George Bertino is at the controls in the cab of his diesel freight locomotive ready to pull out of the AT&SF yard in Winslow, Arizona. Judging by the year of the photo, and the wear and tear in the cab, this is likely an EMD model FT locomotive.
Mr. Bertino is apparently a veteran of steam locomotives as evidenced by his dress in traditional overalls. Note the sleeve protectors, not usually necessary in this new environment.
This scene was captured by Jack Delano in March of 1943.
We’re heading back east now, with California far behind in the distance . . . indeed, we’re well into Kansas. Our Santa Fe train is passing by the AT&SF’s Emporia Junction tower located a bit east of the yard in Emporia, Kansas. The track crossing our main belongs to the Missouri-Kansas-Texas Railway (the Katy). This photograph is taken just inside of a wye, of which the northern extension is the start of the line up to Topeka. If one looks closely, the east leg of the wye can be barely discerned just past the signal bridge. The date is March of 1943.
The railroad infrastructure is a very maintenance intensive operation in itself. In the days before the mechanization that we see now, this work was done by manual labor. Track and bridge maintenance was a daily chore on railroads, and the track was divided into sections, each under the responsibility of a section gang, that is, a group of workers charged with maintaining their assigned area of track.
Jack Delano was traveling out west in March of 1943, where he documented some of the sights along the Atchison, Topeka and Santa Fe Railway. In this image we see an Indian section gang aligning the track in the Santa Fe’s yard in Needles, California. More than a dozen workers are struggling to coax the track into it’s proper alignment. Imagine doing this kind of back-breaking work each day!
During his visit to New Mexico in March of 1943, Jack Delano captured this view of AT&SF locomotive #5000 heading up a westbound “extra” freight train. She sits in the siding at Ricardo, New Mexico with her train, waiting patiently for an opposing eastbound train. Note the crew members on the opposite side of the mainline. They will inspect the eastbound train as it passes. The engineer will do the same from the fireman’s perch up in the cab of the 5000.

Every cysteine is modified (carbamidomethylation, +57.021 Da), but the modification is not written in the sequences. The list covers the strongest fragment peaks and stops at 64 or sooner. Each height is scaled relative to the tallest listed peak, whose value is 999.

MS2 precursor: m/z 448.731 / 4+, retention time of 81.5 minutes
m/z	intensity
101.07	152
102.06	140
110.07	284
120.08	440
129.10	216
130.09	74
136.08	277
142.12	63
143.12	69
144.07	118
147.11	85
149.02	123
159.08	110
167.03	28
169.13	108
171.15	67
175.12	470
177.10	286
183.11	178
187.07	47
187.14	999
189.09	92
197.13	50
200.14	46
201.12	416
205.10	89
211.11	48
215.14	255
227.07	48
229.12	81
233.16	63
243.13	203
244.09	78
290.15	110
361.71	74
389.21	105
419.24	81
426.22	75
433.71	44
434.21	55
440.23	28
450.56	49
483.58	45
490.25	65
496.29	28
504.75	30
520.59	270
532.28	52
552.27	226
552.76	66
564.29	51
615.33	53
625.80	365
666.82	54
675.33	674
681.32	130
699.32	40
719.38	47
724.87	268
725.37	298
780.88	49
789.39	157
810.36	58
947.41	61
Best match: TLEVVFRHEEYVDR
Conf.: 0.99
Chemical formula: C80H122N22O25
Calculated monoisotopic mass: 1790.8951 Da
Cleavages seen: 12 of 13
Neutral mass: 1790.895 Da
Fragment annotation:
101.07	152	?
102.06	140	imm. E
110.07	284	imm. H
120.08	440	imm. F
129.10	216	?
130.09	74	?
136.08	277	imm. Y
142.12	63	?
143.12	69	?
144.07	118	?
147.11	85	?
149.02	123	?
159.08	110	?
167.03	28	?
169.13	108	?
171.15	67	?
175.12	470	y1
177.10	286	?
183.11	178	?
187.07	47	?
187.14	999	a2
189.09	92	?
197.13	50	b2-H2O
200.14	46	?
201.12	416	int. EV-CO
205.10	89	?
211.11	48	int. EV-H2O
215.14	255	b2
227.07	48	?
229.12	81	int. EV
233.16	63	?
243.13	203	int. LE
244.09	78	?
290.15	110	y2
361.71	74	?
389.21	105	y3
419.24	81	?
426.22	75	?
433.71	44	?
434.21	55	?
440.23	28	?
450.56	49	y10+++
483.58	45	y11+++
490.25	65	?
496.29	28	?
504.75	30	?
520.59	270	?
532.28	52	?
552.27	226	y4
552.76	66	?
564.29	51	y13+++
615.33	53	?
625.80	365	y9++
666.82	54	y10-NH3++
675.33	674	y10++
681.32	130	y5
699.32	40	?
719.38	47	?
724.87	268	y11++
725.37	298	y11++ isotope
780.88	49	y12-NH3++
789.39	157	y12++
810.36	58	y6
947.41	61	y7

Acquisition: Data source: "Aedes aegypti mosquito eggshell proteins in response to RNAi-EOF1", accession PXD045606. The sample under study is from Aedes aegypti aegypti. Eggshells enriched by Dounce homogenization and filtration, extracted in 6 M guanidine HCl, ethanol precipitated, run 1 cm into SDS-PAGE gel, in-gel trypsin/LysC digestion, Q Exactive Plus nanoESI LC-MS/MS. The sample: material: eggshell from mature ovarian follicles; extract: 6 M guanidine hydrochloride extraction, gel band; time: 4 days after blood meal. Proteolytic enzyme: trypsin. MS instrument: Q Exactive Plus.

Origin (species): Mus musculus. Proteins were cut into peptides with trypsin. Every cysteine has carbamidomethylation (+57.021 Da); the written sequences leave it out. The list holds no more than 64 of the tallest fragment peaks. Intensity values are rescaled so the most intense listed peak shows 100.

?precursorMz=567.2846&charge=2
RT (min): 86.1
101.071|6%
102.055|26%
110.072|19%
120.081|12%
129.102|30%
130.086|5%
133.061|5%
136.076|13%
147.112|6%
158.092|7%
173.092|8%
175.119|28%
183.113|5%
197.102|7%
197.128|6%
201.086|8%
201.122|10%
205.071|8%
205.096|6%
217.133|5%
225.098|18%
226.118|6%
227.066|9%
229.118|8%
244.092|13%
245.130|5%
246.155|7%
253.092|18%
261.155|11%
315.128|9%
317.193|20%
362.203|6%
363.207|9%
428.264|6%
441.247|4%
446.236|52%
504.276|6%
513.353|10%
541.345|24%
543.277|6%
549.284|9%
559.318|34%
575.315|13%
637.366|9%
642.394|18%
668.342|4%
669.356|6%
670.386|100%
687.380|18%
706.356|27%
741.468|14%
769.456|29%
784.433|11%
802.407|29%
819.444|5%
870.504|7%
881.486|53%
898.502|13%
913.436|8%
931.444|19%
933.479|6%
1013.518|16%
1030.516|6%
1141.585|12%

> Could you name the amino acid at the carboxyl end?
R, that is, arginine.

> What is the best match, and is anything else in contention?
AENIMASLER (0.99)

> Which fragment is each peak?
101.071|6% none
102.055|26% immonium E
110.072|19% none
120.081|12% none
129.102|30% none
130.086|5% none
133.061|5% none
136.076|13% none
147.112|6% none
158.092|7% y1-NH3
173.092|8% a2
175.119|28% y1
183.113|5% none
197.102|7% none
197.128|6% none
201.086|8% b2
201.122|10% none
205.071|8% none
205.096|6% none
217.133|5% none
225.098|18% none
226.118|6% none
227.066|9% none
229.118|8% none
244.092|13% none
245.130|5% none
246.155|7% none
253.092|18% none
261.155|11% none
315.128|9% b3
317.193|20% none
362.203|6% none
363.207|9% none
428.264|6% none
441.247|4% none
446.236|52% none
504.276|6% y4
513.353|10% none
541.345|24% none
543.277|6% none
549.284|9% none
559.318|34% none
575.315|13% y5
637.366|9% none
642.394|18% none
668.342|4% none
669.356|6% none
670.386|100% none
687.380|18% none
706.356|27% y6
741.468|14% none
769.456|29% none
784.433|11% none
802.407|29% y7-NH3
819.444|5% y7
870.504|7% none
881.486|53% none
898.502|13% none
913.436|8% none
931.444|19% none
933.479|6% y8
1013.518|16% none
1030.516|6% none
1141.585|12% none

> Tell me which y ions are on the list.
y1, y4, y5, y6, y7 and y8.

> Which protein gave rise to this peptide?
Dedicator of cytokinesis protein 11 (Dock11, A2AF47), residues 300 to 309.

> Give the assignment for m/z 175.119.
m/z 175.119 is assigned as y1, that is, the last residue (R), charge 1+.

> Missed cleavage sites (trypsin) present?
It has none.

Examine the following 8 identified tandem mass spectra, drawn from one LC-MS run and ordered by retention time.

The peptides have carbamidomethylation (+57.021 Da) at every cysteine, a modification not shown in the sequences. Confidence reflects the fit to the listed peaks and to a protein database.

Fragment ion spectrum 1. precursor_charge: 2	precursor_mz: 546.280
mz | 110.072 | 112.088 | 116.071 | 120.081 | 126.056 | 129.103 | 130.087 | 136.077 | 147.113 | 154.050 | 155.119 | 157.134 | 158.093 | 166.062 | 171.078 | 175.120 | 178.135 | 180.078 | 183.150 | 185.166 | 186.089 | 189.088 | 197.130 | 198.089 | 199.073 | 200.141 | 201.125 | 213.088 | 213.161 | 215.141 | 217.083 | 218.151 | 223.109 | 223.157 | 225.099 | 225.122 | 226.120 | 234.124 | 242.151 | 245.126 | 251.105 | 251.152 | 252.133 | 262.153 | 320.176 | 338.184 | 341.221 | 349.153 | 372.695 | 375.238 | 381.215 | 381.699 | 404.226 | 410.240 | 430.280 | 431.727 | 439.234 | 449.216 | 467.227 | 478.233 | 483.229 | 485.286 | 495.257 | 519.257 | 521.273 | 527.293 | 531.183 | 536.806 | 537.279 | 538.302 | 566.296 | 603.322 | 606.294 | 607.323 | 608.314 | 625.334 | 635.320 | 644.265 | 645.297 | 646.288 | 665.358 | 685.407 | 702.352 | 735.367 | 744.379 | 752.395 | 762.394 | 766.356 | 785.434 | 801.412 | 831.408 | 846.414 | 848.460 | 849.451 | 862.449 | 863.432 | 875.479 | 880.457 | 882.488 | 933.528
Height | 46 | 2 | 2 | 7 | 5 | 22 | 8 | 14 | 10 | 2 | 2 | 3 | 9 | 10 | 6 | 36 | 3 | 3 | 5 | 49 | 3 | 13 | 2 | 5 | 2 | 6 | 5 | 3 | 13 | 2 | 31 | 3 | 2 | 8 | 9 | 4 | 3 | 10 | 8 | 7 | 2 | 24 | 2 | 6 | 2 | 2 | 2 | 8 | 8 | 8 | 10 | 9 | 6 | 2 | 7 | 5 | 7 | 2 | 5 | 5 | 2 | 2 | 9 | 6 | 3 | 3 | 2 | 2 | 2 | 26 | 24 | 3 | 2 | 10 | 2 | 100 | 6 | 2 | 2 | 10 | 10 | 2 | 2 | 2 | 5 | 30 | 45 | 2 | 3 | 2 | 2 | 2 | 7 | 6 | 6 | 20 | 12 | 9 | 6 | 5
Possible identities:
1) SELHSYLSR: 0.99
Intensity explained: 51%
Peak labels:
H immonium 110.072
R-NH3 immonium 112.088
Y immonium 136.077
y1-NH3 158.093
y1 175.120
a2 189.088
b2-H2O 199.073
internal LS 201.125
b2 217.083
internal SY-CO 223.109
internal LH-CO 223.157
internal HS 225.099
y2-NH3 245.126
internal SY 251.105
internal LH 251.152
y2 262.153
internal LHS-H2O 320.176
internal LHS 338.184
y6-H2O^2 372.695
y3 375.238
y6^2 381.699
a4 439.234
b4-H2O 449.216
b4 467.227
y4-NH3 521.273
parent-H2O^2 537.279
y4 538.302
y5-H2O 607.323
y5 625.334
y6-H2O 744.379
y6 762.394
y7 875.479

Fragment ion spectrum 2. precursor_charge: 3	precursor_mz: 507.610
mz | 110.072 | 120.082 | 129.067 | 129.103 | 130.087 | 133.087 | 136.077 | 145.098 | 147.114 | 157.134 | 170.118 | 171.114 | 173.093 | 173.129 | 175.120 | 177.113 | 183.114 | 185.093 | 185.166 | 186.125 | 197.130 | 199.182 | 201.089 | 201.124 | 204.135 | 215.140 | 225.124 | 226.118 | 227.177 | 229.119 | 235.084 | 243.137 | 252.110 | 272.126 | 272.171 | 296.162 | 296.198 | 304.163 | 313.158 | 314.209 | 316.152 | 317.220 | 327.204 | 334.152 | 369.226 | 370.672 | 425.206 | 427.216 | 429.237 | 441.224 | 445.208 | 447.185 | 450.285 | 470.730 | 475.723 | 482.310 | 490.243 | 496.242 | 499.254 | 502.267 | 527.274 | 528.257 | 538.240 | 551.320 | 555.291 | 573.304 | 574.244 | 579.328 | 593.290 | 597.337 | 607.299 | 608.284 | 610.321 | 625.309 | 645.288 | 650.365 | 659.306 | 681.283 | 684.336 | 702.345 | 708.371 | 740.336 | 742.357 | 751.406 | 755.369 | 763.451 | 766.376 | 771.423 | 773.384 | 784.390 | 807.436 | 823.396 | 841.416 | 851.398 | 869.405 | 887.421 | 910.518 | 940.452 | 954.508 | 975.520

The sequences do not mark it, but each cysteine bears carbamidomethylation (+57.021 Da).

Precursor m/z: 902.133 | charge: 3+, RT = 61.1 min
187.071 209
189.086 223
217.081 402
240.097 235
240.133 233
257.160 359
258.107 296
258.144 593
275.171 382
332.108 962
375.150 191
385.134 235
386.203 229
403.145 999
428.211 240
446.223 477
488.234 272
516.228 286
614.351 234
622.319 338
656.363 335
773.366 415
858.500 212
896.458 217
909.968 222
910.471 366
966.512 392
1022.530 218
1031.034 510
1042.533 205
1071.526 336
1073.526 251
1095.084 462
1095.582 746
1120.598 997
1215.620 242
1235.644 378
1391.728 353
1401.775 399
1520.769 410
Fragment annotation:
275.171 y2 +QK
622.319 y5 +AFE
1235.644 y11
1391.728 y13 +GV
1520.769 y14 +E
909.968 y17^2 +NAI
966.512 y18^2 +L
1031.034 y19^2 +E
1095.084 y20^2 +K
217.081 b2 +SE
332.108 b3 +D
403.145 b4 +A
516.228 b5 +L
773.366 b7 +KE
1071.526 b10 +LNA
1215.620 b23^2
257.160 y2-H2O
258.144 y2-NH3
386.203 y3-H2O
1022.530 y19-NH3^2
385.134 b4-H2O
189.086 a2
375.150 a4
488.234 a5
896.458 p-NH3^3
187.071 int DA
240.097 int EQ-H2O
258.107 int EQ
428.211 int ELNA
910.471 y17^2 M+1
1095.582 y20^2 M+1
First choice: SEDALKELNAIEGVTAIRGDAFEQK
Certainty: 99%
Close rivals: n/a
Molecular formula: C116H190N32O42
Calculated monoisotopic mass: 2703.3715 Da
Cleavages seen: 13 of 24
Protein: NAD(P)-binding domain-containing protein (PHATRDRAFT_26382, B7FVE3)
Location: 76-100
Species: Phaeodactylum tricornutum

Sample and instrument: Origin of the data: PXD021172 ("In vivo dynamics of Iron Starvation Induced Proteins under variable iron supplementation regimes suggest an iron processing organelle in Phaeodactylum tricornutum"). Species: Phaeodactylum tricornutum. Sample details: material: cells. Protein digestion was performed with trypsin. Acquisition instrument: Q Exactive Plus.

The 5000 was a 2-10-4 Texas type locomotive built by Baldwin in 1930. Nicknamed the “Madame Queen”, she was the prototype for, and remains unique to it’s class. She still exists, and is on display in Amarillo, Texas.
In December of 1943 Chicago and Northwestern 2-8-4 steam locomotive #2808 was found in the shops undergoing repairs. The Berkshire was of the class J-4, and was built by Brooks in August of 1927. She was scrapped in 1950.
Railroads employed a huge force of shop workers to keep the iron horses in running order. When a locomotive entered the shop, it became a beehive of activity to repair and adjust the locomotive so it could be placed back in service as quickly as possible.
In March of 1943, during his visit to the Atchison, Topeka and Santa Fe Railroad, Jack Delano photographed conductor George E. Burton and engineer J.W. Edwards comparing time before pulling out of Corwith Yard in Chicago for their run to Chillicothe, Illinois. Accurate time is vital for train operations, and the conductor will synchronize his watch with an “official” clock prior to a run. The crew members will verify that their watches are matching his watch as well.